It is extremely hard to get a cool nickname. Lots of people have an alternative to their government name but they’re usually even more embarrassing than whatever the two adults decided at birth. Stuff like Baby or Frog or Chet. Even fighter pilots, who are mandated by the bloat of the military-industrial complex to have nicknames (call signs)—and who are supposed to be some of the coolest guys in the biz—get saddled with extremely lame nicknames. (Top Gun was revisionist–for every “Maverick” and “Ice Man”, there’s a “Banana,” a “Nuts,” and an “Omlet,” plus some problematic stuff.)
So, how did Deion Sanders do it? This guy got people to regularly refer to him by not just one, but two sick as hell nicknames: “Neon Deion” and “Primetime.” It’s an incredible achievement.
The obvious answer is, if you’re not familiar with Sanders, that he’s someone who was transcendently good at a sport in a way that made other professional athletes look like amateurs. As a cornerback in the NFL from 1989 year to 2000 (and a brief encore season in 2004), he had the level of skill that made white sportscasters blurt out stuff like “he’s such an electrifying athlete” with “tremendous raw talent” regularly. He played defense, but also sometimes offense as a punt and kick returner and even wide receiver, which is fairly rare, and usually befitting the one kid in high school who is going to play football in college. To do so in the NFL is absurd. And he did this while playing an entire other sport, baseball, professionally, too. This is also extremely rare. In the 90s, he even got close to becoming the first person to ever do both in the same day.
Still, many of the greatest athletes of all time do not have good nicknames. Vincent Jackson—maybe the only other person to rival Sanders skill as a two-sport athlete—had the nickname “Bo.” Michael Jordan had “Air Jordan,” which sounds like a terrible Marvel movie. Steph Curry and Klay Thompson are the “Splash Brothers.”
All of these people were equally as good, if not better than Sanders, in their own sports. Sanders has had something things that they don’t though: Lasting power. He proved that this year. Some people can be exceptionally cool and an incredible showman for a spell. But, usually, they fade. As the new head coach of Jackson State though, Sanders is running it all back again. Somehow, it still works.
And to prove he’s still cool, he’s added another nickname: Coach Prime.
In 2020, Sanders took over as coach of the Jackson State University Tigers football program in Mississippi. Since he showed up in 2020, the team has gone 15-5. They lost only one regular game in 2021. They went undefeated in their conference. They played in, but lost, the 2021 Celebration Bowl, the de facto national championship for historically black colleges and universities, effectively making them the second-best HBCU football program this year.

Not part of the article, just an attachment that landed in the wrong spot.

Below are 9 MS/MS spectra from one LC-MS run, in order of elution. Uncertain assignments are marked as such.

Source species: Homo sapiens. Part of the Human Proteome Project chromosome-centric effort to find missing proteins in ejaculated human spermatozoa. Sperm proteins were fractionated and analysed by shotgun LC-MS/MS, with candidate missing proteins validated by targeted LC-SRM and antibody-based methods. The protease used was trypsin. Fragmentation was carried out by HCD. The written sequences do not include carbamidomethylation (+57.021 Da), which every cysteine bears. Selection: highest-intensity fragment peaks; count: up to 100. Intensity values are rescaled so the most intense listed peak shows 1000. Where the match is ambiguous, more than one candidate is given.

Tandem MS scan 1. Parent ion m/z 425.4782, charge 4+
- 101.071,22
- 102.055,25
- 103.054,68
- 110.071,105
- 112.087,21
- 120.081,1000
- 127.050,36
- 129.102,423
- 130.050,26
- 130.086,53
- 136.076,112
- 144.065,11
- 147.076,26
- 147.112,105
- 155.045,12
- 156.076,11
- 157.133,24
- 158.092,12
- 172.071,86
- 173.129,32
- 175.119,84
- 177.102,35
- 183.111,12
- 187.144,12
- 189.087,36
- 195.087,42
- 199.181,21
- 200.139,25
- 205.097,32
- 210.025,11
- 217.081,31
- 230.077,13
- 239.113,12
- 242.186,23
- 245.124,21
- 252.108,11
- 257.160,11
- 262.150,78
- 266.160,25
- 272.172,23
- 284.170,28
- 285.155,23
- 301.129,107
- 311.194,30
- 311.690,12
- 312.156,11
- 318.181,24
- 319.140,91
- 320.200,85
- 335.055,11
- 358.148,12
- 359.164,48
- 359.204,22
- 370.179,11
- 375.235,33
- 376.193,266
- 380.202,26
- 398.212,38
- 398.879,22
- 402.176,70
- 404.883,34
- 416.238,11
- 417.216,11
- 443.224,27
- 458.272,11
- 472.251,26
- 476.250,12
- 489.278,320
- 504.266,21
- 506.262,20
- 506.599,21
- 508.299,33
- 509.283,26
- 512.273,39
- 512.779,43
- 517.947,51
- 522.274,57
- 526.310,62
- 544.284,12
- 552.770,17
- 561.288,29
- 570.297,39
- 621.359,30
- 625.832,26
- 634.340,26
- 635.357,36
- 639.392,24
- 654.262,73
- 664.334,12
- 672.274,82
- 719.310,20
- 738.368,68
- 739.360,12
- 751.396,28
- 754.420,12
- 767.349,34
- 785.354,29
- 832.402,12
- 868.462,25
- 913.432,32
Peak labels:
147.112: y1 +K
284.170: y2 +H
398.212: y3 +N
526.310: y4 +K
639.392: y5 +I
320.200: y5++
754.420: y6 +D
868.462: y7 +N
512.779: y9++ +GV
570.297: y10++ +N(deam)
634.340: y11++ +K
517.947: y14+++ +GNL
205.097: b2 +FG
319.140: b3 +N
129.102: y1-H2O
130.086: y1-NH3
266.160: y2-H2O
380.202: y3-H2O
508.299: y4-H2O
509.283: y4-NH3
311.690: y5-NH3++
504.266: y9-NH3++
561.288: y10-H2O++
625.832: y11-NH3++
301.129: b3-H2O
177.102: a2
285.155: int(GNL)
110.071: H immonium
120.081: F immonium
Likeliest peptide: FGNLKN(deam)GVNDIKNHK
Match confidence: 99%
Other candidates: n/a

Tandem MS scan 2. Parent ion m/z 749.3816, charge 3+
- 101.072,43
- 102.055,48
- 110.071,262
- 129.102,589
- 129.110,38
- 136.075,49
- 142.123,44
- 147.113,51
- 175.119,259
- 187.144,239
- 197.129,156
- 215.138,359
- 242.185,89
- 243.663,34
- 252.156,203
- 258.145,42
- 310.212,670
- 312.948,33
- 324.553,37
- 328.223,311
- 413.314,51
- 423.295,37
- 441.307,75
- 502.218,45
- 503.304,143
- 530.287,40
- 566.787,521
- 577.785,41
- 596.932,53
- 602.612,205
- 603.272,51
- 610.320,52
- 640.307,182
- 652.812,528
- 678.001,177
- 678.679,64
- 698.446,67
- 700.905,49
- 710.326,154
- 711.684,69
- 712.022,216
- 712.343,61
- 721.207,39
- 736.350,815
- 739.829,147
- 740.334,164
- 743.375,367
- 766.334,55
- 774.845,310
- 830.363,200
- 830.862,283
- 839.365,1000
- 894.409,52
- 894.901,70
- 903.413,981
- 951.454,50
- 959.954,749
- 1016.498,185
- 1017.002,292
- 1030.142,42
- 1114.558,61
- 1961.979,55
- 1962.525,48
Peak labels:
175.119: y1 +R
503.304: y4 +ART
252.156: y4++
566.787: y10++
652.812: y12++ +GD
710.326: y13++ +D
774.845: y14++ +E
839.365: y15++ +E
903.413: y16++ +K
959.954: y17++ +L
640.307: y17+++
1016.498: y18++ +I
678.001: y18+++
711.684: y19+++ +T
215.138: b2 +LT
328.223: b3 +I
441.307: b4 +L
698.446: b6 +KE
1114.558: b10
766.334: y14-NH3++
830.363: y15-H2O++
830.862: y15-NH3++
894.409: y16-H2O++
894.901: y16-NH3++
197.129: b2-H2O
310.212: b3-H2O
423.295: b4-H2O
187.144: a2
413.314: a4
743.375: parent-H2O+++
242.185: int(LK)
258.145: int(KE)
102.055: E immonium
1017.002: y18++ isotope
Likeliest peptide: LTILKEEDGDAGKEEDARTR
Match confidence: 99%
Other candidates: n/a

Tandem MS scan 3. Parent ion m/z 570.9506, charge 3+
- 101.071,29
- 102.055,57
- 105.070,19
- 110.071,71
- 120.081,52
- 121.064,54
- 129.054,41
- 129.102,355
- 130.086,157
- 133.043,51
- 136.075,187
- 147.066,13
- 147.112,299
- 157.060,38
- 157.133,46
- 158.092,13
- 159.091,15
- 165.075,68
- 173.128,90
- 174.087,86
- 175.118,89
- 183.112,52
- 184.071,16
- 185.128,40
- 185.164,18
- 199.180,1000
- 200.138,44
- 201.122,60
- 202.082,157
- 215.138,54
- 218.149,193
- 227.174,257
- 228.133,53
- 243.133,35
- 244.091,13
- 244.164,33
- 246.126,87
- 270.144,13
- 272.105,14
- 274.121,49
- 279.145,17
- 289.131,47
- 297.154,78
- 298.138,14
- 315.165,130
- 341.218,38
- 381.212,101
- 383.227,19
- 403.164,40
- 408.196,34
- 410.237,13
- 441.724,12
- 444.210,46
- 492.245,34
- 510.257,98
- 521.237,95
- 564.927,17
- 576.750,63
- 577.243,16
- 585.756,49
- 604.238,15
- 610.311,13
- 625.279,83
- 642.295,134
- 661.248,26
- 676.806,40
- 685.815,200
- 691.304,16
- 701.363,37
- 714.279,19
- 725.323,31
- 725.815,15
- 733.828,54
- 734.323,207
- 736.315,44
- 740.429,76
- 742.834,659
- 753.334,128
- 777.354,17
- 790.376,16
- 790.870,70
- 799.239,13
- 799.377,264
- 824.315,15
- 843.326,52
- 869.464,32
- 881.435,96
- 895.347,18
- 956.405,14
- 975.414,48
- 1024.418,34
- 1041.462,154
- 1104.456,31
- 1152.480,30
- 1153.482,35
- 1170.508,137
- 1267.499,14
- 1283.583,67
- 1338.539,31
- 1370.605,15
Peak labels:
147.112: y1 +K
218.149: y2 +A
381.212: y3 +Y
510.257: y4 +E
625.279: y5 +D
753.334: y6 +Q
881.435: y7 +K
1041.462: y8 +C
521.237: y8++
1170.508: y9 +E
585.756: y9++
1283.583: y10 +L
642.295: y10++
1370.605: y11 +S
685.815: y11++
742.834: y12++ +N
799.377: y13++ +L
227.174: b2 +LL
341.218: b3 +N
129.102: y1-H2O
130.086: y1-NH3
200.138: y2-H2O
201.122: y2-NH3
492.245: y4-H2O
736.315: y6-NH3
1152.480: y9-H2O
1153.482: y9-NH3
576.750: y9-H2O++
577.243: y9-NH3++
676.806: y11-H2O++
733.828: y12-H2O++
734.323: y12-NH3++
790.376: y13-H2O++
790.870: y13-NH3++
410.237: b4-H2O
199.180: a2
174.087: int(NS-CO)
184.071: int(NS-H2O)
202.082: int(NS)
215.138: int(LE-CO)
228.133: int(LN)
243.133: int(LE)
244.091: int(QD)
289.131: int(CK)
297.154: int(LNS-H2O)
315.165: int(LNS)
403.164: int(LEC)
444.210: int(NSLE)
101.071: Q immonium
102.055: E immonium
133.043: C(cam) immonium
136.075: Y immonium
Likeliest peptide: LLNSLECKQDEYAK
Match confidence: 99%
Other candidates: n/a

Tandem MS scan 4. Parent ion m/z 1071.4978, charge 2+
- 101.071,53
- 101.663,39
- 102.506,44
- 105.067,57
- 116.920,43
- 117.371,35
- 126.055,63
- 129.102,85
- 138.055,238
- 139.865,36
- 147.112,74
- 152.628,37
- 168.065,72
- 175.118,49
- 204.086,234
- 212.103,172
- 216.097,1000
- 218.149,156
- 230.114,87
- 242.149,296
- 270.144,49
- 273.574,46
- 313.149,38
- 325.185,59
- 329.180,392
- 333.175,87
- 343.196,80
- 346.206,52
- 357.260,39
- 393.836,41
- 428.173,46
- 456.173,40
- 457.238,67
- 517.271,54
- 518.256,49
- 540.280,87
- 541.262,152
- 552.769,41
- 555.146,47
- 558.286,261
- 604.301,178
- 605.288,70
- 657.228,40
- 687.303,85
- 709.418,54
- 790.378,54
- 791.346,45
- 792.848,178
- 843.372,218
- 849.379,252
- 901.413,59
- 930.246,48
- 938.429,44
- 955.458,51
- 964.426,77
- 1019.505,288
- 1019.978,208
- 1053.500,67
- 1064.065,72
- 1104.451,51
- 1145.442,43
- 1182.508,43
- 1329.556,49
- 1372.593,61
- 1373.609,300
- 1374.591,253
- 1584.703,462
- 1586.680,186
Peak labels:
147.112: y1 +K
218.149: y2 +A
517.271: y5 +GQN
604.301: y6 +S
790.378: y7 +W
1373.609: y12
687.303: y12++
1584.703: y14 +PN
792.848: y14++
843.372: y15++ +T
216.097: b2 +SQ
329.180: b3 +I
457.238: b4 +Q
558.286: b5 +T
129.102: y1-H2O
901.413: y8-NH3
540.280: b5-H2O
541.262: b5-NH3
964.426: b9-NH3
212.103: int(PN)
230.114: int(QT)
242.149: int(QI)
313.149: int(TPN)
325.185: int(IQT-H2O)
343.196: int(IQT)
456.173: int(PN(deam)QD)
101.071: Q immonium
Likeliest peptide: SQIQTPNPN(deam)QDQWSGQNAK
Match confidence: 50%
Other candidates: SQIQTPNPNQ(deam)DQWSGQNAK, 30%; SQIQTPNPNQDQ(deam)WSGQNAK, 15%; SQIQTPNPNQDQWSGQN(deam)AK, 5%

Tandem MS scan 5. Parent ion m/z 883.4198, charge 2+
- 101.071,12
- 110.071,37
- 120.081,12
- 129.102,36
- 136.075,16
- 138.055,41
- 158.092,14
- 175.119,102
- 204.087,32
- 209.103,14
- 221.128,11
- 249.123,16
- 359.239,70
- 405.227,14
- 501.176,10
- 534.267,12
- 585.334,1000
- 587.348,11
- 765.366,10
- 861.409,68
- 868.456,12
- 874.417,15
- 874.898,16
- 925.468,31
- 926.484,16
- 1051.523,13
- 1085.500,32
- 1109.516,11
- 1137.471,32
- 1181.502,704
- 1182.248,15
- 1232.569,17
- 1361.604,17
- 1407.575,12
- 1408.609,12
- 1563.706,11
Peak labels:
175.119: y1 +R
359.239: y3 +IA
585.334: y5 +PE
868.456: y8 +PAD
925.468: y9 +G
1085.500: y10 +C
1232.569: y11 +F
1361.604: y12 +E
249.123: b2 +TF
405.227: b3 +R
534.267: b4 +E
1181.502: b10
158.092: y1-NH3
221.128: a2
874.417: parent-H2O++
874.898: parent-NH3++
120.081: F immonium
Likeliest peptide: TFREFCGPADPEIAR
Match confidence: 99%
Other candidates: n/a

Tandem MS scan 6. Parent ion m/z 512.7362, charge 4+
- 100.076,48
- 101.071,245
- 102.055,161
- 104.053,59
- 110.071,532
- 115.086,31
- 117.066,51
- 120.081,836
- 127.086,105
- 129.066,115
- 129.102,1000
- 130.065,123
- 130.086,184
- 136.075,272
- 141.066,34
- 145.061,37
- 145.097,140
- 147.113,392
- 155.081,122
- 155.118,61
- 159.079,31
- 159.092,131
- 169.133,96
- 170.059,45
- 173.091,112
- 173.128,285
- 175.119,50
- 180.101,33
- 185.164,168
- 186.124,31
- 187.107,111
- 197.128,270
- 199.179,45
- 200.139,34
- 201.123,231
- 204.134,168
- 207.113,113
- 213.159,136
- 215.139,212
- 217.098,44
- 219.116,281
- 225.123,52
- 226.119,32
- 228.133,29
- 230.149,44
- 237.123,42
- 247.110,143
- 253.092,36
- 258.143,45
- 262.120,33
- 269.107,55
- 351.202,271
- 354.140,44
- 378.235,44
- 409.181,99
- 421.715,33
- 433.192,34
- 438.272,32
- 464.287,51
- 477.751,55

Primetime didn’t inherit a great program at Jackson State. In the five years before he showed up, the Tigers never broke a .500 record and went 3-8 for three seasons in a row between 2015 and 2017. I don’t know enough about football to know if he did this by being a schematic genius, but I do know that a large chunk of it came from him being a recruiting genius. In 2021, he recruited the number one class among Football Championship Subdivision schools, including 11 of the highest-rated recruits in the school’s history.
Then in mid-December, Neon Deion notched not just his greatest recruiting achievement, but maybe one of the greatest recruiting achievements ever. He convinced the highest-rated football recruit coming out of high school, Travis Hunter, to come play for Jackson State.
To put this is in context, it was a big deal in 2016 when five-star recruit Ed Oliver passed on offers from blue chip college football schools like The University of Alabama, The University of Texas at Austin, and Louisiana State University, among others, to play for the University of Houston—not a perennial power, but still a pretty good college football school. Jackson State is miles below the University of Houston in longterm football reputation. Oliver was the sixth-ranked recruit in his class. Hunter is the number one in his.
And maybe most important Primetime did all of this winning looking like this:
And like this:
Also like this! Who else would ever look this cool, with a busted leg, on a goddamn duck tricycle?
An upside-down, backwards visor straight out of 2002. Obscenely reflective sunglasses. It’s all immaculate.
That doesn’t mean Coach Prime is beyond reproach. He isn’t perfect. In fact, Neon Deion’s hero status doesn’t extend beyond 2021. Whatever happened at Prime Prep Academy, a group of charter schools he founded in 2012, ended up a mess that let lots of children down. In his first season, Sanders made the press conference after a 53-0 Tigers win into a press conference about how his wallet and phone got stolen during the game, which weren’t actually stolen. He had just misplaced them and found them later.
Still, this year, he has given me hope. We should be so lucky to have college football coaches like this. At some point between Bobby Bowden (I am absolutely not condoning Bowden, to be clear) and now, college football coaches have become the kind of sleek, corporate products that naturally come with being a big moneyed item. Most college football coaches act like the CEO of regional banks who just happen to be wearing sweatsuits. Maybe they always kind of acted like this—if so, we need Coach Prime even more.